Reeves AA, Johnson MC, Vasquez MM, Maheshwari A, Blanco CL. TGF-beta2, a protective intestinal cytokine, is abundant in maternal human milk and human-derived fortifiers but not in donor human milk. Breastfeed Med. 2013;8(6):496–502.
Filteau SM, Lietz G, Mulokozi G, Bilotta S, Henry CJ, Tomkins AM. Milk cytokines and subclinical breast inflammation in Tanzanian women: effects of dietary red palm oil or sunflower oil supplementation. Immunology. 1999;97(4):595–600.
Siegal FP, Kadowaki N, Shodell M, Fitzgerald-Bocarsly PA, Shah K, Ho S, et al. The nature of the principal type 1 interferon-producing cells in human blood. Science. 1999;284(5421):1835–7.
Fonteneau JF, Gilliet M, Larsson M, Dasilva I, Munz C, Liu YJ, et al. Activation of influenza virus-specific CD4+ and CD8+ T cells: a new role for plasmacytoid dendritic cells in adaptive immunity. Blood. 2003;101(9):3520–6.
Di Pucchio T, Chatterjee B, Smed-Sorensen A, Clayton S, Palazzo A, Montes M, et al. Direct proteasome-independent cross-presentation of viral antigen by plasmacytoid dendritic cells on major histocompatibility complex class I. Nat Immunol. 2008;9(5):551–7.
Burl S, Townend J, Njie-Jobe J, Cox M, Adetifa UJ, Touray E, et al. Age-dependent maturation of Toll-like receptor-mediated cytokine responses in Gambian infants. PLoS One. 2011;6(4):e18185.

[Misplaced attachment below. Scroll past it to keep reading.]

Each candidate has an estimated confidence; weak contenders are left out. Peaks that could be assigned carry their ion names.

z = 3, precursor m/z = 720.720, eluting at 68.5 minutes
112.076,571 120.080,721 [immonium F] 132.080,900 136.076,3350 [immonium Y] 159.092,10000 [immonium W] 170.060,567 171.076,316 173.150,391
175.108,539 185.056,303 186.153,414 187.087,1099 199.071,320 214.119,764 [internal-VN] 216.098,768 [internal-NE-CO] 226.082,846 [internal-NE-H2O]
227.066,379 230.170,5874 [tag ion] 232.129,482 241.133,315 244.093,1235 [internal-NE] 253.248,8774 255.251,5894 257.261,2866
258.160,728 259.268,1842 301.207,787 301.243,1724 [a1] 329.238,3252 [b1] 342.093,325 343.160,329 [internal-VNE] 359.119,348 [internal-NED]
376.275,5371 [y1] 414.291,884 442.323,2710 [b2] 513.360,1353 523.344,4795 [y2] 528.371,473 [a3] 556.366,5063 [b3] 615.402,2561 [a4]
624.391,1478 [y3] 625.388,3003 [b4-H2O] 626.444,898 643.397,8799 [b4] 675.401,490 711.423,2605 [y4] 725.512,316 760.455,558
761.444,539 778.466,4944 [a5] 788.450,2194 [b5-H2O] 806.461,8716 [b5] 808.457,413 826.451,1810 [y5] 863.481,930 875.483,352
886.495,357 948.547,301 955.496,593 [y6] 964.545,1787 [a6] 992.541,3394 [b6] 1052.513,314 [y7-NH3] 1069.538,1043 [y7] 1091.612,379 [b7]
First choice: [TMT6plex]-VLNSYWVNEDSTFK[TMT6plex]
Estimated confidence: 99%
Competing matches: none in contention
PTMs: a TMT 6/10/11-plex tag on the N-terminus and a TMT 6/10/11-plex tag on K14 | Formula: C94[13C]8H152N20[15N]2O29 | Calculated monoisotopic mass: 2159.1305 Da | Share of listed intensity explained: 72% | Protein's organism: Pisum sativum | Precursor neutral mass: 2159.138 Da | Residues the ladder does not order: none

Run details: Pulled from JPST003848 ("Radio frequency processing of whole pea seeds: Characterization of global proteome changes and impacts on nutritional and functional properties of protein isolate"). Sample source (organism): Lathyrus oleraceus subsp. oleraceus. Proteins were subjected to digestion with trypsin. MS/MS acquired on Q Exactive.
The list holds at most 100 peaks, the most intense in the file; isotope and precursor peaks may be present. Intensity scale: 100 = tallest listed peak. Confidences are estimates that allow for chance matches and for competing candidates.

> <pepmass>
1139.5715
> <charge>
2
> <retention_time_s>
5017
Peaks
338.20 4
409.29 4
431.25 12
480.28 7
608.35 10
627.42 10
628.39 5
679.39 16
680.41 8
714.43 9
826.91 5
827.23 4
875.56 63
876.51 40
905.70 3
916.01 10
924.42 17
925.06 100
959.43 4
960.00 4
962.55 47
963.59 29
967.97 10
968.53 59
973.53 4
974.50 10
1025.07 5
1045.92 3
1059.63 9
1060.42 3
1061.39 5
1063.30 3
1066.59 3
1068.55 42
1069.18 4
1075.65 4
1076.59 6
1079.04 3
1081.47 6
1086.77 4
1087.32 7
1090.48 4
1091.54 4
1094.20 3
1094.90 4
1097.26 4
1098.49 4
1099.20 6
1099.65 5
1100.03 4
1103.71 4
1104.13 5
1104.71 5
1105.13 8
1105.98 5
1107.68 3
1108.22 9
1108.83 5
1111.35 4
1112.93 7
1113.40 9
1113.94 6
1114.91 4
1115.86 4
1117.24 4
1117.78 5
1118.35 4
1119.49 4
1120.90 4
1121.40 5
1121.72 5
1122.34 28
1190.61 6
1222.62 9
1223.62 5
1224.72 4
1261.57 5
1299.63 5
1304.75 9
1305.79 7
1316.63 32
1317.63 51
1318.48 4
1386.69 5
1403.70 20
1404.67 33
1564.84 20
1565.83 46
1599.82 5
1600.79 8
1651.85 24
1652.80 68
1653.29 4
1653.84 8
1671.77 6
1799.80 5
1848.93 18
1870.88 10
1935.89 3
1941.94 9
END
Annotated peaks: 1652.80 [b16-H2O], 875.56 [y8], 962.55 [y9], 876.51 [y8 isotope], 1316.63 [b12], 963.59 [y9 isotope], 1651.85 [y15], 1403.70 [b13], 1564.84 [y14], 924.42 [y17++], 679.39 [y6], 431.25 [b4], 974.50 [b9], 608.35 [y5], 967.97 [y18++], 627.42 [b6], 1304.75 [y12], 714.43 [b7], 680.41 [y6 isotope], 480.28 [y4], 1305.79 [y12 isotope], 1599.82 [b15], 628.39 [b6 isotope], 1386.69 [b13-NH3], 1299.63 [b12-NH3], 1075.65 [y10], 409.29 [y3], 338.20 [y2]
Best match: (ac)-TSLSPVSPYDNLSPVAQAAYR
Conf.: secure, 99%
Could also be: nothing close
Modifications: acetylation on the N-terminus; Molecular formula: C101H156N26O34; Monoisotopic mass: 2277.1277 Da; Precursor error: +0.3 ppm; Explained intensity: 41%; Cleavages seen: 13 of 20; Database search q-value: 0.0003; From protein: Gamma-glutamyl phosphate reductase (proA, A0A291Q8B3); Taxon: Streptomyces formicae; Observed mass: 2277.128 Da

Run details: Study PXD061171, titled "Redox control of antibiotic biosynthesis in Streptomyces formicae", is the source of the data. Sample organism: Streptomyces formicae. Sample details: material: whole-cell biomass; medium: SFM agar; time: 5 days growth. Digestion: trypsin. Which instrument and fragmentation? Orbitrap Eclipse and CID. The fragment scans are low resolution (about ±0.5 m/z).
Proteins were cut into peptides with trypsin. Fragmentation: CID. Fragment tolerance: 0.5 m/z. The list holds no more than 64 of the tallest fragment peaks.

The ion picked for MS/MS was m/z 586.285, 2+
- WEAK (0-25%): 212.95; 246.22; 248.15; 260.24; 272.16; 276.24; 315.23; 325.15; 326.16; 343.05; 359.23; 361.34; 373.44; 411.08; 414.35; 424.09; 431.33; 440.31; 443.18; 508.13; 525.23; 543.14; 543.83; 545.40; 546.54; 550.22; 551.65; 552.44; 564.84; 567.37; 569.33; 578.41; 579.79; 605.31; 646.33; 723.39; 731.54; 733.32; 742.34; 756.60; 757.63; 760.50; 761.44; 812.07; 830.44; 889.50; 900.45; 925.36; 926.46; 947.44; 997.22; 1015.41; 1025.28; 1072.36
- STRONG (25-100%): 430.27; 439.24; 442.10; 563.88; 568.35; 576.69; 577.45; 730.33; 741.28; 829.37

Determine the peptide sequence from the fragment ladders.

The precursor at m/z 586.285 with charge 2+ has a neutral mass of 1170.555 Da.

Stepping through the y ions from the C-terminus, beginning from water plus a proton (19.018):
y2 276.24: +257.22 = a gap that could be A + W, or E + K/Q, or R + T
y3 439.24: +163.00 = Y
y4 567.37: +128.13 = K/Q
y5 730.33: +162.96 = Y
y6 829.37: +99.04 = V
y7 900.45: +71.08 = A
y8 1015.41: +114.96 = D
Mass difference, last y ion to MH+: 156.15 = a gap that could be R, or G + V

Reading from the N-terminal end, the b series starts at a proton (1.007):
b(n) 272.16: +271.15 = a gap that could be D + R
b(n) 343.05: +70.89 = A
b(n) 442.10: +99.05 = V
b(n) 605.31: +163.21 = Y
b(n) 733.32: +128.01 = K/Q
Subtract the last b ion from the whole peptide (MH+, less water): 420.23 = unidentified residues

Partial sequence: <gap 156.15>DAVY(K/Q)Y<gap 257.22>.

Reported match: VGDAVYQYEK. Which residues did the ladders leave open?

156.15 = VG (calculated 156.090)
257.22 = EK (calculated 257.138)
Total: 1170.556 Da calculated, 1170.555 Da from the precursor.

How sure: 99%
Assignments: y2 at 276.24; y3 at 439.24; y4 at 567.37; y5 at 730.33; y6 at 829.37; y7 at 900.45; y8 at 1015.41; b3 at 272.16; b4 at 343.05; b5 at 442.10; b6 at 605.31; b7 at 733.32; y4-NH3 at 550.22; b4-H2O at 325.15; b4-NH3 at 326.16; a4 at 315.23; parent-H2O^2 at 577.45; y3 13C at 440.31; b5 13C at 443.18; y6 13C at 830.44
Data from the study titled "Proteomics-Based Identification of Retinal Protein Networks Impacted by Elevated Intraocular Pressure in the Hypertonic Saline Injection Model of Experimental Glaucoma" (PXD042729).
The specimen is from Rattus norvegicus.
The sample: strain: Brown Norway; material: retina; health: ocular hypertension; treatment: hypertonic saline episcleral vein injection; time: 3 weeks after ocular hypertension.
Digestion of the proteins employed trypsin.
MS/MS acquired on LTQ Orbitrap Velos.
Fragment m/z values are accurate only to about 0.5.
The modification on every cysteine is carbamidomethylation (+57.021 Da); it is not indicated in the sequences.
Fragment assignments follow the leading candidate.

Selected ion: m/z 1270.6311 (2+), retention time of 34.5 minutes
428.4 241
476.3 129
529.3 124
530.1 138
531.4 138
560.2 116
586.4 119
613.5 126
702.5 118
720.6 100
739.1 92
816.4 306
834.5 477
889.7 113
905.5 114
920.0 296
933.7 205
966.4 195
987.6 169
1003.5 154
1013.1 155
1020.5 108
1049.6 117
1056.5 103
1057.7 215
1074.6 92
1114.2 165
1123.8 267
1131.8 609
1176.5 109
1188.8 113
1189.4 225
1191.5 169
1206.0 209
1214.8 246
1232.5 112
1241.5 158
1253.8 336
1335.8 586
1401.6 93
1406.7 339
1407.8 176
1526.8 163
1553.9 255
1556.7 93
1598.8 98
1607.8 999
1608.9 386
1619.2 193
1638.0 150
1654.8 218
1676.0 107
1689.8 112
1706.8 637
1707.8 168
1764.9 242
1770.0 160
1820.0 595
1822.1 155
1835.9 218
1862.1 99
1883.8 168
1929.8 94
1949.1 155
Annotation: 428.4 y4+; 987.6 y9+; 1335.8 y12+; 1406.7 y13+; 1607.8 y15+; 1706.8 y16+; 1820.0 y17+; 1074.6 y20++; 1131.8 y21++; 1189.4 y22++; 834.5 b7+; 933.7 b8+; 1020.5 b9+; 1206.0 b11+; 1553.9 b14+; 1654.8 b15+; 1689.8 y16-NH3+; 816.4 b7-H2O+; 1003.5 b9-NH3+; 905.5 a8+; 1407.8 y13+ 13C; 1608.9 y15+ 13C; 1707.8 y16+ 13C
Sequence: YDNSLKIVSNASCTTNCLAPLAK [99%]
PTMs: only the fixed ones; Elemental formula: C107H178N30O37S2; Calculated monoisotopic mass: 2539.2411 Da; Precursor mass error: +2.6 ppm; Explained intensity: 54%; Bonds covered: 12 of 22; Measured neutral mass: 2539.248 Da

Lisciandro JG, Prescott SL, Nadal-Sims MG, Devitt CJ, Pomat W, Siba PM, et al. Ontogeny of Toll-like and NOD-like receptor-mediated innate immune responses in Papua New Guinean infants. PLoS One. 2012;7(5):e36793.
Battaglia M, Gregori S, Bacchetta R, Roncarolo MG. Tr1 cells: from discovery to their clinical application. Semin Immunol. 2006;18(2):120–7.
Chang HS, Sack DA. Development of a novel in vitro assay (ALS assay) for evaluation of vaccine-induced antibody secretion from circulating mucosal lymphocytes. Clin Diagn Lab Immunol. 2001;8(3):482–8.
Slifka MK, Matloubian M, Ahmed R. Bone marrow is a major site of long-term antibody production after acute viral infection. J Virol. 1995;69(3):1895–902.
Benner R, Hijmans W, Haaijman JJ. The bone marrow: the major source of serum immunoglobulins, but still a neglected site of antibody formation. Clin Exp Immunol. 1981;46(1):1–8.
Giuliano AR, Neilson EM, Kelly BE, Canfield LM. Simultaneous quantitation and separation of carotenoids and retinol in human milk by high-performance liquid chromatography. Methods Enzymol. 1992;213:391–9.
Alam DS, van Raaij JM, Hautvast JG, Yunus M, Wahed MA, Fuchs GJ. Effect of dietary fat supplementation during late pregnancy and first six months of lactation on maternal and infant vitamin A status in rural Bangladesh. J Health Popul Nutr. 2010;28(4):333–42.
Newman V. Vitamin A, and breastfeeding: a comparison of data from developed and developing countries. Wellstart International: San Diego; 1993.